Category Archives: The Doctrine of Laches

Fraud and the Time Limit for Challenging Probate

     In the Matter of the Estate of Elizabeth Tanksley, Docket No. A-1056-11T2 (Jan. 18, 2013), the Appellate Division addressed the effect of an Administrator’s fraud on the time limits of R.4:85-1.      By way of background, the decedent died intestate on January 13, 2000. She was survived by six adult children. At the time of her death, the decedent resided in a house in Camden, New Jersey. The estate included a life insurance policy and a piece of real property. The insurance proceeds were used to pay decedent’s funeral costs. However, the estate was not otherwise administered for several years, and during that time the real property remained vacant.      At some point during that time, one of the decedent’s daughters moved into and began to maintain the real property. Then, in 2005, she submitted an Affidavit of Heir to the Camden County Surrogate seeking title to the real property. In the portion of the affidavit requiring the listing of the names, residences, and relationships of all heirs of the decedent, she only listed herself. She also certified that she had “presented for filing the consent of all of said heirs who have capacity to consent” and was therefore … Continue reading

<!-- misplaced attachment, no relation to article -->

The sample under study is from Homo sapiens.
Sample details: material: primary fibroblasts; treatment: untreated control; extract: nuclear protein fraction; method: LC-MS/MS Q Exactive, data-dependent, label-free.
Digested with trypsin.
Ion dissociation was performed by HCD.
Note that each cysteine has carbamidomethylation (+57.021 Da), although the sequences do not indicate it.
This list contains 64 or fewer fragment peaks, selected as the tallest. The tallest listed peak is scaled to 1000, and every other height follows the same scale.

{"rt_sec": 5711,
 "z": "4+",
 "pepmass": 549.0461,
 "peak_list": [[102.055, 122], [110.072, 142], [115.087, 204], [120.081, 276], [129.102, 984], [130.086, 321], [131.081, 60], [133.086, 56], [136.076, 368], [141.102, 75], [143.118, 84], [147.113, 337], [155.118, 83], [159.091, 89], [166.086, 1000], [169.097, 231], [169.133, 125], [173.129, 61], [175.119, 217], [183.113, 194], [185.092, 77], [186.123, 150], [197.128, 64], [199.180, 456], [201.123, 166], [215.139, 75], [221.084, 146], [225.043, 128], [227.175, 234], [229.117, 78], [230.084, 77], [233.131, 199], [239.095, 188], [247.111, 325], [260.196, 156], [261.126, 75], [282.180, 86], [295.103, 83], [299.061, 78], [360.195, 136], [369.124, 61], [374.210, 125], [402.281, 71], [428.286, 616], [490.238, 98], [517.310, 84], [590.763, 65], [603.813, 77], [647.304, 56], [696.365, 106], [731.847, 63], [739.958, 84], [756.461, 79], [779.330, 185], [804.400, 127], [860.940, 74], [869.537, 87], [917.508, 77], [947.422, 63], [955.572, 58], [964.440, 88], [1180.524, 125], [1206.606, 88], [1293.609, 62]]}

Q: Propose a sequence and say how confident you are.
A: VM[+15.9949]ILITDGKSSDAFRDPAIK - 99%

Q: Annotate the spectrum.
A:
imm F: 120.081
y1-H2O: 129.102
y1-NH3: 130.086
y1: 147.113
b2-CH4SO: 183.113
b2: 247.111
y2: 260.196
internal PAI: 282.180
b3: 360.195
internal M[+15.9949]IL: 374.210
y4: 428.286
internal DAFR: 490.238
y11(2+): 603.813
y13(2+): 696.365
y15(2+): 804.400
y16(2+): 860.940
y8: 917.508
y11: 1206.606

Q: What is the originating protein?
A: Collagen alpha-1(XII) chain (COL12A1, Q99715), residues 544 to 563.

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The Doctrine of Laches

In a recent decision from the Chancery Division in Essex County, New Jersey, Buie v. Estate of Buie, an unreported decision, Docket No. ESX-C-192-10, the Court put the Doctrine of Laches to use in dismissing the claims of a surviving spouse. Here, the decedent died in January 1996. He had six children, only one of whom was the child of his wife at the time of his death. The decedent died testate, leaving his property in Newark to be divided among his six children equally. One week after his death, the plaintiff, his wife, who received non-probate assets of $95,000, left the house in question and returned to South Carolina with co-plaintiff, her son with the decedent.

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